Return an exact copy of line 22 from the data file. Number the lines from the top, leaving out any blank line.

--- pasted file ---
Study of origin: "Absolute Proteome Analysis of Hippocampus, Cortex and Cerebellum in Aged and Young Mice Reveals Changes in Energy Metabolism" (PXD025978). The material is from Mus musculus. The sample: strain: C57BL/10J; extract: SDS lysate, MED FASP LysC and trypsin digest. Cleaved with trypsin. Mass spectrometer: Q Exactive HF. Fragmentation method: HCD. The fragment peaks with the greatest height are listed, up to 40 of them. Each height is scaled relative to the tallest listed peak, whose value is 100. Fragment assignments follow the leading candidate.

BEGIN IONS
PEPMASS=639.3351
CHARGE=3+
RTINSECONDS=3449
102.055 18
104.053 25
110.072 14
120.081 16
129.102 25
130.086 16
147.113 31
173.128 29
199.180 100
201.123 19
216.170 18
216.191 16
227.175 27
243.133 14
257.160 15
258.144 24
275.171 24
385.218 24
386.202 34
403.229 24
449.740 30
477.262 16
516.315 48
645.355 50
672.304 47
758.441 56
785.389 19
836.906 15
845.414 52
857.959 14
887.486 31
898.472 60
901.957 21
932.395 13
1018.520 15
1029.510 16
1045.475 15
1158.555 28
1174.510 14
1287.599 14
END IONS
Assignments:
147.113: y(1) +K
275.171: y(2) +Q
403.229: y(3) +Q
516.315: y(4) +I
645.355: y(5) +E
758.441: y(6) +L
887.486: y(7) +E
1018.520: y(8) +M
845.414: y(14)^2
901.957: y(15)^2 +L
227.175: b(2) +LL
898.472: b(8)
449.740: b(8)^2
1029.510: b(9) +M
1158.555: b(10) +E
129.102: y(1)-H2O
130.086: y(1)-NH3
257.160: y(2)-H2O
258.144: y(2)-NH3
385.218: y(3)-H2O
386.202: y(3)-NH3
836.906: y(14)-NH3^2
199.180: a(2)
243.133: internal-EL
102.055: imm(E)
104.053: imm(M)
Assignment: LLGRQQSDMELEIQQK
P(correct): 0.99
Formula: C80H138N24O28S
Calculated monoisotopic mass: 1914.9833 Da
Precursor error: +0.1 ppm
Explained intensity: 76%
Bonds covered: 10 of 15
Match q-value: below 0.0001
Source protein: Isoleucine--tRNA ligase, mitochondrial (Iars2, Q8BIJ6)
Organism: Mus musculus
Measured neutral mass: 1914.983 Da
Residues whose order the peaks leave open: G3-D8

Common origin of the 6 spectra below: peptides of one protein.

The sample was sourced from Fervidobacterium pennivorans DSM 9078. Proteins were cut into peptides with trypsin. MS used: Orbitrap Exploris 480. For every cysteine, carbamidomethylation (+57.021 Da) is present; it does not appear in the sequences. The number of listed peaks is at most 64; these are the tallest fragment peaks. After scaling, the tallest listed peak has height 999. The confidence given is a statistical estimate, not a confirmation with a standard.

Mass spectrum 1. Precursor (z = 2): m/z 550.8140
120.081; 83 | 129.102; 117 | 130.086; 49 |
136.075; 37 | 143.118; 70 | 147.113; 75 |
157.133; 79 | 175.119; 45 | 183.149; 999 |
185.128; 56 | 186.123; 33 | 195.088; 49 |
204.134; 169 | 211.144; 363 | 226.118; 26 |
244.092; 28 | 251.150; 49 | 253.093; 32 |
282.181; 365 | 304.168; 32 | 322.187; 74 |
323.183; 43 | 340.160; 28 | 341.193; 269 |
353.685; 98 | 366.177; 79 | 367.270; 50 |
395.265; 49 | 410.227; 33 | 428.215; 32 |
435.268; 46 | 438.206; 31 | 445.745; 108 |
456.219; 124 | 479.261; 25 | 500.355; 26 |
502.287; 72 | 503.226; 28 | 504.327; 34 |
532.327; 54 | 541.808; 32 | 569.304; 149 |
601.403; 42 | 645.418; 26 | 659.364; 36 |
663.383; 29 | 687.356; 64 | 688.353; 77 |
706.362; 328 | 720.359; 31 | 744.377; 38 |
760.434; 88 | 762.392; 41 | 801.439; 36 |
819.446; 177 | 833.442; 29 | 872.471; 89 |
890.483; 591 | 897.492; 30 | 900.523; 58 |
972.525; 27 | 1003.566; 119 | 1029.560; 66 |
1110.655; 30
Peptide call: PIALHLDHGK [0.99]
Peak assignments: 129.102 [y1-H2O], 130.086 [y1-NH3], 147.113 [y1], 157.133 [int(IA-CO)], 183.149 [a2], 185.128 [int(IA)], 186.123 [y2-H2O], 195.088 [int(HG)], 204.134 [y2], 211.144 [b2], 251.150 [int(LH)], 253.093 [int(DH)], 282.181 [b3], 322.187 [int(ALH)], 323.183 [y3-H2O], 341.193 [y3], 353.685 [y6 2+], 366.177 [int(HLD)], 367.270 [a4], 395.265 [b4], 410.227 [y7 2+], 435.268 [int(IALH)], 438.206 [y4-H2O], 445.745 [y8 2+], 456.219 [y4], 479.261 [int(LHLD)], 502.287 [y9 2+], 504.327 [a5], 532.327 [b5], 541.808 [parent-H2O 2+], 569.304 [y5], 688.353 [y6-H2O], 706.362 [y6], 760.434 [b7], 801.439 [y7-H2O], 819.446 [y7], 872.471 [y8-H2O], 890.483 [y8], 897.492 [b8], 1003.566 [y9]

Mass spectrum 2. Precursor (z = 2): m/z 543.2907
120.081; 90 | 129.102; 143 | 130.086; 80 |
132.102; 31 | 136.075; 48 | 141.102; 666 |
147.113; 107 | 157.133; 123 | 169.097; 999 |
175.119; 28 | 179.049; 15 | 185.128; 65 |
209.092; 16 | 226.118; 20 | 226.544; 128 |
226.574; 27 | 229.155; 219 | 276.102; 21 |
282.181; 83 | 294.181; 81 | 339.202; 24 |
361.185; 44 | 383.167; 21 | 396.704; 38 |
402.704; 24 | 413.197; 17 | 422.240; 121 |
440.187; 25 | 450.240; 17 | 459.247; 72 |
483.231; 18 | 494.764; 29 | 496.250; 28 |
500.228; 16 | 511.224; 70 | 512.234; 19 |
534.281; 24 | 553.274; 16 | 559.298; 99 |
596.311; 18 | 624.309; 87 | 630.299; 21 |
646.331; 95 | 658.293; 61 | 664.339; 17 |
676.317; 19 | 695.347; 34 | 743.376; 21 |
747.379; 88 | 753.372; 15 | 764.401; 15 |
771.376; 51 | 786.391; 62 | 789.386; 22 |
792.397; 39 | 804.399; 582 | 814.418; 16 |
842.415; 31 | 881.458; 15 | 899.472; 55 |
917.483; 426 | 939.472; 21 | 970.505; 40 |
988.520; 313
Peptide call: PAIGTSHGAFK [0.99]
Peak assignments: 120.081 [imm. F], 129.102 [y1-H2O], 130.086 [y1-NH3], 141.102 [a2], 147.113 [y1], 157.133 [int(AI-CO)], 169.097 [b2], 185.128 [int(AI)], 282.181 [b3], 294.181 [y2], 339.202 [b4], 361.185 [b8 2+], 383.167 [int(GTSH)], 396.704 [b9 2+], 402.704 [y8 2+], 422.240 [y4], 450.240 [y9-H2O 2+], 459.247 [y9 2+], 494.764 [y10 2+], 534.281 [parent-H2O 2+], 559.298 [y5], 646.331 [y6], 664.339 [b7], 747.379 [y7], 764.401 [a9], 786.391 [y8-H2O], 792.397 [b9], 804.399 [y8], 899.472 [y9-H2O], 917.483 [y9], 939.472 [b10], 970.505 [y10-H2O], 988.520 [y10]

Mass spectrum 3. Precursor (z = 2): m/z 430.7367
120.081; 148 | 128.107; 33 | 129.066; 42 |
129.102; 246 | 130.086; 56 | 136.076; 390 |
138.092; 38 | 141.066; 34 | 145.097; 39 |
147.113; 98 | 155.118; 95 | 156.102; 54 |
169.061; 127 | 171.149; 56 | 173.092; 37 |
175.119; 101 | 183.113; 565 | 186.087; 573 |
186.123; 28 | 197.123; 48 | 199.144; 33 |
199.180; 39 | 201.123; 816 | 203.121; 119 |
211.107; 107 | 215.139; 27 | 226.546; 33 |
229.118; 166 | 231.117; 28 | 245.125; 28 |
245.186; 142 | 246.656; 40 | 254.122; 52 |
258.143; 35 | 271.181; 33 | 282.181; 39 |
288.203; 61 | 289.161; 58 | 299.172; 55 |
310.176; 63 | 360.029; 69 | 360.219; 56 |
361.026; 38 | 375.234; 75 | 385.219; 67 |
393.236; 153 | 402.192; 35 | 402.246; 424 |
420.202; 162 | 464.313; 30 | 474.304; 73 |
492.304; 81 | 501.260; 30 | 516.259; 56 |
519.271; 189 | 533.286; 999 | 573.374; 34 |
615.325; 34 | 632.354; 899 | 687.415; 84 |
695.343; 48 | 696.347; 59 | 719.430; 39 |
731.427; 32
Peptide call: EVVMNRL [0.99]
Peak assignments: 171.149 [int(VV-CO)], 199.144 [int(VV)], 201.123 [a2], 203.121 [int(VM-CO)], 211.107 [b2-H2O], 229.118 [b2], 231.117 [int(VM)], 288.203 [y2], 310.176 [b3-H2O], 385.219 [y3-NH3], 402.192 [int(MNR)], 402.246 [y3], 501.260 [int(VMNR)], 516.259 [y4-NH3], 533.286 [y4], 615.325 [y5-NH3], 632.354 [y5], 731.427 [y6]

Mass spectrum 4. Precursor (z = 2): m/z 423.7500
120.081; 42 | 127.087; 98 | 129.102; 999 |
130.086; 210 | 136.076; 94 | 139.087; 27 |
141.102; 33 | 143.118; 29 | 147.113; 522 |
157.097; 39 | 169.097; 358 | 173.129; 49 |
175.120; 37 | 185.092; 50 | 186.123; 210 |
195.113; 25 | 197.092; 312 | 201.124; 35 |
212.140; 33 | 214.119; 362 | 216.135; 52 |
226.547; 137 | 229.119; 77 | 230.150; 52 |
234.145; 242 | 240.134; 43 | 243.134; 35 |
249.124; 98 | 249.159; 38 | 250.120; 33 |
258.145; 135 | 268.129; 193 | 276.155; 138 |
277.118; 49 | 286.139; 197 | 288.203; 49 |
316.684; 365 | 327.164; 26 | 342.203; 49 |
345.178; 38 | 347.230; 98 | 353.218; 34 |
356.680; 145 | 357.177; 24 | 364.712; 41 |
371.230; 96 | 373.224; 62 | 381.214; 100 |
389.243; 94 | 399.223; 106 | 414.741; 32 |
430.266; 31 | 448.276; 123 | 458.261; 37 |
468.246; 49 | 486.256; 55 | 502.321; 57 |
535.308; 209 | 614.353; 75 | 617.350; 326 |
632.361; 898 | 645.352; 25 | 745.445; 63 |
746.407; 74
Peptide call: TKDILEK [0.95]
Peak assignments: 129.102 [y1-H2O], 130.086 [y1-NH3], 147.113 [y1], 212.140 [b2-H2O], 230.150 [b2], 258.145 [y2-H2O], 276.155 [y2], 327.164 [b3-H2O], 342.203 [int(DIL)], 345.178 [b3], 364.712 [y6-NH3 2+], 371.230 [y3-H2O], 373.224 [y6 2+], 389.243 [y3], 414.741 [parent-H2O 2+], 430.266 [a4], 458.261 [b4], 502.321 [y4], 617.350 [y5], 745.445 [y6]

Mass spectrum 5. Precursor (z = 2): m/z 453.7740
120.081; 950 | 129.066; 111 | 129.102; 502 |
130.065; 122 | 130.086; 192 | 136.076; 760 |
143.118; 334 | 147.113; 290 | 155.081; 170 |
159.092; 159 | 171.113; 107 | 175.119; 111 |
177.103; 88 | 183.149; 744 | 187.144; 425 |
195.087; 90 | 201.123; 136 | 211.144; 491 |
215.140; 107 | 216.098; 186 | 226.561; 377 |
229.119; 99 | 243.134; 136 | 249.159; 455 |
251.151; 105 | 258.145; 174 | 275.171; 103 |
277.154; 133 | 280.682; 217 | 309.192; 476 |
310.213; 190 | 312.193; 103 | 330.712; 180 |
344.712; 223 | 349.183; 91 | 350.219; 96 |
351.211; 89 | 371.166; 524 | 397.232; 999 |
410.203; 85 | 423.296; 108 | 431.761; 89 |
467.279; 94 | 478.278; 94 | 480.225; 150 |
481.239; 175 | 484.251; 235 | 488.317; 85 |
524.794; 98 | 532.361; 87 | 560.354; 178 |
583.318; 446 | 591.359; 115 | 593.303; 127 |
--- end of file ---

275.171 24